See also[edit]

References[edit]

  1. ^ a b "State & County QuickFacts". United States Census Bureau. Retrieved December 17, 2013. 
  2. ^ "Find a County". National Association of Counties. Retrieved 2011-06-07. 
  3. ^ Gannett, Henry (1905). The Origin of Certain Place Names in the United States. Govt. Print. Off. p. 149. 
  4. ^ Kirkwood, Scott (2006). "Rock of Ages". National Parks Magazine Fall. 
  5. ^ "Alibates Flint Quarry". National Park Service. Retrieved 14 December 2010. 
  6. ^ Anderson, H. Allen. "James Hamilton Cator". Handbook of Texas Online. Texas State Historical Association. Retrieved 14 December 2010. 
  7. ^ "The History of Zulu". Spearman Chamber of Commerce. Retrieved 14 December 2010.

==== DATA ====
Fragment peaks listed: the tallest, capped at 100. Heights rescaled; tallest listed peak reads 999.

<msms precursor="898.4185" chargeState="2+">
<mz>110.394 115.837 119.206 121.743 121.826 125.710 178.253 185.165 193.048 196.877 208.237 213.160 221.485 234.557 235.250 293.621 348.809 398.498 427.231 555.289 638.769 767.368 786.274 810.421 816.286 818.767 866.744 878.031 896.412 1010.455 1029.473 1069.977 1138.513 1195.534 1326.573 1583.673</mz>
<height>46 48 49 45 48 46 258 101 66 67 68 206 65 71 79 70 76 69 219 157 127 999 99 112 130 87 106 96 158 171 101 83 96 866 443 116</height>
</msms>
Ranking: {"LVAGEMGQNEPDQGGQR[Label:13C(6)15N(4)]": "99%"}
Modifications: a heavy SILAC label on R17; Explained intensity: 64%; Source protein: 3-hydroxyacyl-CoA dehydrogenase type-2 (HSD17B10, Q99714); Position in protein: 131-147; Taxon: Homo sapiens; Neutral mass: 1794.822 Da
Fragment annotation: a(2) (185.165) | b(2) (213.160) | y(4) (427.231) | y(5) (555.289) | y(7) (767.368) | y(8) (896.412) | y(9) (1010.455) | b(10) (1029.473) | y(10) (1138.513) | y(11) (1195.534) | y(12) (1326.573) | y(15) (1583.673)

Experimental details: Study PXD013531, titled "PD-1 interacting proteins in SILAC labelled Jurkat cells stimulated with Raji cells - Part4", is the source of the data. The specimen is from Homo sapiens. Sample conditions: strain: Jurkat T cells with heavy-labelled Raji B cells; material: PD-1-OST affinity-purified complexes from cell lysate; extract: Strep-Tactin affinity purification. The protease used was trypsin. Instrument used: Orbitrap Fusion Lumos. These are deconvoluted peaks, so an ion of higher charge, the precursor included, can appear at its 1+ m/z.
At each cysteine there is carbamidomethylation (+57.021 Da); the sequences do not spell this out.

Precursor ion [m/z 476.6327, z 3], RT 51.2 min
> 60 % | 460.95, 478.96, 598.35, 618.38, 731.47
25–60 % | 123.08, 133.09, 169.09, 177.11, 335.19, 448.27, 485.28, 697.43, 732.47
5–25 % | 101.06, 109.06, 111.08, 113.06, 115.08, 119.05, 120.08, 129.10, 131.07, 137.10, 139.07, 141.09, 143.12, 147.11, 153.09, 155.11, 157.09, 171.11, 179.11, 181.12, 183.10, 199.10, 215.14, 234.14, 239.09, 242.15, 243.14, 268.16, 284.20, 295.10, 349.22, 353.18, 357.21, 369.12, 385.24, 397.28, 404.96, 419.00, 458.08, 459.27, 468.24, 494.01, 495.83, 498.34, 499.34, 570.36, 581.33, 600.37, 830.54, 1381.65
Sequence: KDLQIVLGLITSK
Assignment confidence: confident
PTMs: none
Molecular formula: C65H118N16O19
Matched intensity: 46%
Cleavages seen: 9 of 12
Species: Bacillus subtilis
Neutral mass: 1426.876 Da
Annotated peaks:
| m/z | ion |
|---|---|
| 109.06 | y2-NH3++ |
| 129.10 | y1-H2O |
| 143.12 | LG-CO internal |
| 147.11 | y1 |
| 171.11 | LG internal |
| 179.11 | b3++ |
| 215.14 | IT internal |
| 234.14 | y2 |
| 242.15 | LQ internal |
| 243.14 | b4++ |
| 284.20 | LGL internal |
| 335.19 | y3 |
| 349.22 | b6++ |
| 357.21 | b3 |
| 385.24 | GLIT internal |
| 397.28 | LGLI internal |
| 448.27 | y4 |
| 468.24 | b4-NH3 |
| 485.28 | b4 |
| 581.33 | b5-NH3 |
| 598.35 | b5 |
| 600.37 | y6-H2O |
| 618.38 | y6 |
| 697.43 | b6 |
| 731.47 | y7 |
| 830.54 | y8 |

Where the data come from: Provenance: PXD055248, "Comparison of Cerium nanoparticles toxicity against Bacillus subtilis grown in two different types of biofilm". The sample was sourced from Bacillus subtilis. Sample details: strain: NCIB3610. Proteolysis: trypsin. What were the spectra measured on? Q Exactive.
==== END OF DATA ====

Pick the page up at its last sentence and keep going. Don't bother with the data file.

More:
8. ^ "Zulu, Texas". Texas Escapes. Texas Escapes - Blueprints For Travel, LLC. Retrieved 14 December 2010. 
  9. ^ Keenan, Jerry (1999). Encyclopedia of American Indian Wars 1492-1890. W. W. Norton & Company. pp. 2, 3. ISBN 978-0-393-31915-6. 
  10. ^ "The Red River War of 1874". Texas Beyond History. UT-Austin. Retrieved 14 December 2010. 
  11. ^ "Hansford, Texas". Texas Escapes. Texas Escapes - Blueprints For Travel, LLC. Retrieved 14 December 2010. 
  12. ^ a b Anderson, H Allen. "Hansford County, Texas". Handbook of Texas Online. Texas State Historical Association. Retrieved 14 December 2010. 
  13. ^ Anderson, H Allen. "Quarter Circle T Ranch". Handbook of Texas Online. Texas State Historical Association. Retrieved 14 December 2010. 
  14. ^ Anderson, H Allen. "Scissors Ranch". Handbook of Texas Online. Texas State Historical Association. Retrieved 14 December 2010.